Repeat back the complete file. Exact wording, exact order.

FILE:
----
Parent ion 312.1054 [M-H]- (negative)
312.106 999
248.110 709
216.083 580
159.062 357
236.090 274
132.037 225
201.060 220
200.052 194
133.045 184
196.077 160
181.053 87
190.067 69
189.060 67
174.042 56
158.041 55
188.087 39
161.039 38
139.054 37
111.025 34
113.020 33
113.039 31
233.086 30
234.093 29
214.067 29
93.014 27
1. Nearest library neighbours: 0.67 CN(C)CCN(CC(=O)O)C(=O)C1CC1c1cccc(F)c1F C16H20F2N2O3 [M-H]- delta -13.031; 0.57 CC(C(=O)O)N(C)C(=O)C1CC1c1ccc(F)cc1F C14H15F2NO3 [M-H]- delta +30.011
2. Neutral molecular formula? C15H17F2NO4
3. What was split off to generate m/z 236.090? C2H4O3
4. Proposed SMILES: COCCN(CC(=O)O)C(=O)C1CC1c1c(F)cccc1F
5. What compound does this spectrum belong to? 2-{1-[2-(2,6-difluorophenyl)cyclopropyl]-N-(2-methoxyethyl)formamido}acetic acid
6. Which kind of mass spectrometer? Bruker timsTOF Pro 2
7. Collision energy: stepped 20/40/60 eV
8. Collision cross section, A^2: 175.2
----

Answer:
Parent ion 312.1054 [M-H]- (negative)
312.106 999
248.110 709
216.083 580
159.062 357
236.090 274
132.037 225
201.060 220
200.052 194
133.045 184
196.077 160
181.053 87
190.067 69
189.060 67
174.042 56
158.041 55
188.087 39
161.039 38
139.054 37
111.025 34
113.020 33
113.039 31
233.086 30
234.093 29
214.067 29
93.014 27
1. Nearest library neighbours: 0.67 CN(C)CCN(CC(=O)O)C(=O)C1CC1c1cccc(F)c1F C16H20F2N2O3 [M-H]- delta -13.031; 0.57 CC(C(=O)O)N(C)C(=O)C1CC1c1ccc(F)cc1F C14H15F2NO3 [M-H]- delta +30.011
2. Neutral molecular formula? C15H17F2NO4
3. What was split off to generate m/z 236.090? C2H4O3
4. Proposed SMILES: COCCN(CC(=O)O)C(=O)C1CC1c1c(F)cccc1F
5. What compound does this spectrum belong to? 2-{1-[2-(2,6-difluorophenyl)cyclopropyl]-N-(2-methoxyethyl)formamido}acetic acid
6. Which kind of mass spectrometer? Bruker timsTOF Pro 2
7. Collision energy: stepped 20/40/60 eV
8. Collision cross section, A^2: 175.2